What’s in a Name? The Meaning of Homeland Security

Abstract

The modern concept of U.S. homeland security has existed since 9/11, with the formation of a cabinet-level department devoted to this issue and a refocusing of national policy and resources to deal with the dangers of terrorism and national disasters that threaten the security and well being of the nation. However, there has never been an agreed definition of the meaning of the term “homeland security.”

This article discusses the evolution of homeland security and the many factors affecting development of an official definition. It demonstrates that this concept is part of the broader realm of national security and related to emergency management and homeland defense. The analysis can support homeland security curriculum development and stimulate classroom discussions. It can also be helpful to Department of Homeland Security (DHS) officials, other government officials working in this area, and nongovernmental experts and research organizations with security interests.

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Author(s)

Jerome H. Kahan

Jerome Kahan has been in the national security, arms control, and homeland security fields for over 40 years. He is currently an independent writer and analyst, having recently been a Distinguished Analyst at the Homeland Security Studies and Analysis Institute in Arlington, VA. At the Institute, Mr. Kahan ran projects on national preparedness, a homeland security university, new insights on homeland security, risk reduction for homeland security program planning, and community resilience.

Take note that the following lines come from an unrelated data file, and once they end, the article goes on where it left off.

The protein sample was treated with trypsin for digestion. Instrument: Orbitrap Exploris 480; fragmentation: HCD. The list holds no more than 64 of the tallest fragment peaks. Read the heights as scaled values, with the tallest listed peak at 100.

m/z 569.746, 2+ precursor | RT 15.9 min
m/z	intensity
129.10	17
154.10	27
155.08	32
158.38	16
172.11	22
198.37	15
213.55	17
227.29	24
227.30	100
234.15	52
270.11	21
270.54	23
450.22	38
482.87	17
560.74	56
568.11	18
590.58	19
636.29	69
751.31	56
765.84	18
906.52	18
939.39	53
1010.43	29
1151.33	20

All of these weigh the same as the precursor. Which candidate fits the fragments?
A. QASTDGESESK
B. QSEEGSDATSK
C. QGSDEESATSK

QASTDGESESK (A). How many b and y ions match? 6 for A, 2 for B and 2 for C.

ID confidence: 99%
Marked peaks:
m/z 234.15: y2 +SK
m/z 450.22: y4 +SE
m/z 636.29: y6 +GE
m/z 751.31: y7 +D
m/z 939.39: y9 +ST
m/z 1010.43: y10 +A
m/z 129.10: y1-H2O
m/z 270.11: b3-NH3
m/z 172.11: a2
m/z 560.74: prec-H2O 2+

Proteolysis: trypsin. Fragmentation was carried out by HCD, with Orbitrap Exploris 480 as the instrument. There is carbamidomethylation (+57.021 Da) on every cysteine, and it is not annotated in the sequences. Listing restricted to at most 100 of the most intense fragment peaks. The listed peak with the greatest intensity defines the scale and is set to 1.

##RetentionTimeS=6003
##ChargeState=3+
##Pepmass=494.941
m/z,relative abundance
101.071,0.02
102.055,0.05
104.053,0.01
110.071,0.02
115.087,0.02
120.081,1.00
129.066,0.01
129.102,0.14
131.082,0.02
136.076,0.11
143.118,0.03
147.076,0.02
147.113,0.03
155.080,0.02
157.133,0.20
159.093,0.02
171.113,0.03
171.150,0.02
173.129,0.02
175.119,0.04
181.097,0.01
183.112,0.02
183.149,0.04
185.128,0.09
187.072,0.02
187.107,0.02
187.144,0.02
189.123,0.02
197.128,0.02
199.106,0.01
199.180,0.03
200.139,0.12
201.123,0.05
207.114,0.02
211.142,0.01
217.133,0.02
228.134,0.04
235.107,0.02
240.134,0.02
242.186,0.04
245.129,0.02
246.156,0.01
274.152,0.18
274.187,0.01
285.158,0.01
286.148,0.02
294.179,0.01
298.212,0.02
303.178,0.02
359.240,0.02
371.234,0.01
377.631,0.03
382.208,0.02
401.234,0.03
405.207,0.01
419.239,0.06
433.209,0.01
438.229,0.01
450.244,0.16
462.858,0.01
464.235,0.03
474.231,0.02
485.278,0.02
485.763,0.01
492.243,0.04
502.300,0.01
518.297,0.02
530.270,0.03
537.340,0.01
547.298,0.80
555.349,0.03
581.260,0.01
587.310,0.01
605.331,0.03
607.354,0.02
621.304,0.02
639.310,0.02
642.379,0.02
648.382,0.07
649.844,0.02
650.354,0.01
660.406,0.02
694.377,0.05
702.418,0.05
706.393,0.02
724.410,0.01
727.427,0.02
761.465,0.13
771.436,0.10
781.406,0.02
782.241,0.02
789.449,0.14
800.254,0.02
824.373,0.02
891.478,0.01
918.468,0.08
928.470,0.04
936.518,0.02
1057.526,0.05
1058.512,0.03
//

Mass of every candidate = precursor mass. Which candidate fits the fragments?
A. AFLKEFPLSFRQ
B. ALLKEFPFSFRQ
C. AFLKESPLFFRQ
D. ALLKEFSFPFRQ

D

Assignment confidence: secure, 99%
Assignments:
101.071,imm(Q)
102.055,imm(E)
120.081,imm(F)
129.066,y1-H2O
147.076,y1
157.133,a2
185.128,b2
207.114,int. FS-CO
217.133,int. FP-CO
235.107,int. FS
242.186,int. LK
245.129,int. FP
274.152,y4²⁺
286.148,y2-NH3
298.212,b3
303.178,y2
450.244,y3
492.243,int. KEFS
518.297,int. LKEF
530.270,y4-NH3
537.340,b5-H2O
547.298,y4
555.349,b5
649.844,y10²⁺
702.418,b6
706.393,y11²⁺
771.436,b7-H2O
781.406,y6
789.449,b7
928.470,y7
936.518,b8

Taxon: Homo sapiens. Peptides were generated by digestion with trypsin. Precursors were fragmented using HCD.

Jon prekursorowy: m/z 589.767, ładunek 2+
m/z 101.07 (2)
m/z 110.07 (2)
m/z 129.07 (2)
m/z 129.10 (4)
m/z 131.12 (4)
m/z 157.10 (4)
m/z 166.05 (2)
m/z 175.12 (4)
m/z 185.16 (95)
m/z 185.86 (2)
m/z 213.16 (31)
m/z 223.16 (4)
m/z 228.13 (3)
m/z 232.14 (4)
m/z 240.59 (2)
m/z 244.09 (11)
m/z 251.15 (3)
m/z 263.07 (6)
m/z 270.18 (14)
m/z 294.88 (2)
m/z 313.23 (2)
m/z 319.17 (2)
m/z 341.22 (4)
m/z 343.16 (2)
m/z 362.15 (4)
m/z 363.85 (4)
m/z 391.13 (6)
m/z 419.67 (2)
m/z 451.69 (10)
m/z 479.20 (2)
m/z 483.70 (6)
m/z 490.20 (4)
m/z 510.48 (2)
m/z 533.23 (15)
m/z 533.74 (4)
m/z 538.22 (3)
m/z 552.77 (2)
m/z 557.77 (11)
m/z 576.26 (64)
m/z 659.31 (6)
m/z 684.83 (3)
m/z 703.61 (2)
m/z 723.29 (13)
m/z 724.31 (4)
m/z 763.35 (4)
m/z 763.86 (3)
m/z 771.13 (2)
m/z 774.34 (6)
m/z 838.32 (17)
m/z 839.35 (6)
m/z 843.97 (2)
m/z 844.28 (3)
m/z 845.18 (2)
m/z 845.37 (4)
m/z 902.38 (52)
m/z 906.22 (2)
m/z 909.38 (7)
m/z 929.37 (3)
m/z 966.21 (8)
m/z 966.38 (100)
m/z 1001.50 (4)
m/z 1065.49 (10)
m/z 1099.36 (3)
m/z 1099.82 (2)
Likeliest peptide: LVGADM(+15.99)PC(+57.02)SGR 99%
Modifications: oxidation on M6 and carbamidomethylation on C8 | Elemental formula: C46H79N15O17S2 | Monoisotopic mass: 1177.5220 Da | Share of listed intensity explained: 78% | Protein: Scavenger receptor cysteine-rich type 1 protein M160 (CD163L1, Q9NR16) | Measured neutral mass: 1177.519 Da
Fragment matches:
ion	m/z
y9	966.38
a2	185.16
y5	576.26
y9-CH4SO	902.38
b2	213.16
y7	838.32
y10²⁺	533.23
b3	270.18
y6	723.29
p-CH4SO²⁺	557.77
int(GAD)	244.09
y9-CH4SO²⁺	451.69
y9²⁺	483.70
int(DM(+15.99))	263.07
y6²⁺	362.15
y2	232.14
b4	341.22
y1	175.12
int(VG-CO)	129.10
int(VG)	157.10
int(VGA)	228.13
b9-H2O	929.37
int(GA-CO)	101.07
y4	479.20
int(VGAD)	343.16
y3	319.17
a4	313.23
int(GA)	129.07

Serving with the Department of State for 20 years, Mr. Kahan held positions on the Policy Planning Staff, as Deputy Assistant Secretary with the Political-Military and Intelligence Bureaus, and as Politico-Military Counselor at the American Embassy in Turkey. In addition to his recent position with the Institute, he has also worked for other non-governmental organizations, including Senior Fellow at the Brookings Institution, Group Leader with the Center for Naval Analyses, and Policy Advisor with Systems Planning and Analysis.

Mr. Kahan has written and/or contributed to a number of books, published articles in a variety of journals, taught at the Air Force Academy, and served for ten years as an Adjunct Professor in the School of Foreign Service at Georgetown University. Mr. Kahan holds a Masters Degree in Electrical Engineering from Columbia University, with Bachelor’s Degrees from Queens as well as Columbia College.

Suggested Citation

Kahan, J. H. (2013). What's in a name? The meaning of homeland security. Journal of Homeland Security Education, 2, 1-18. http://www.journalhse.org/v2jeromekahan.html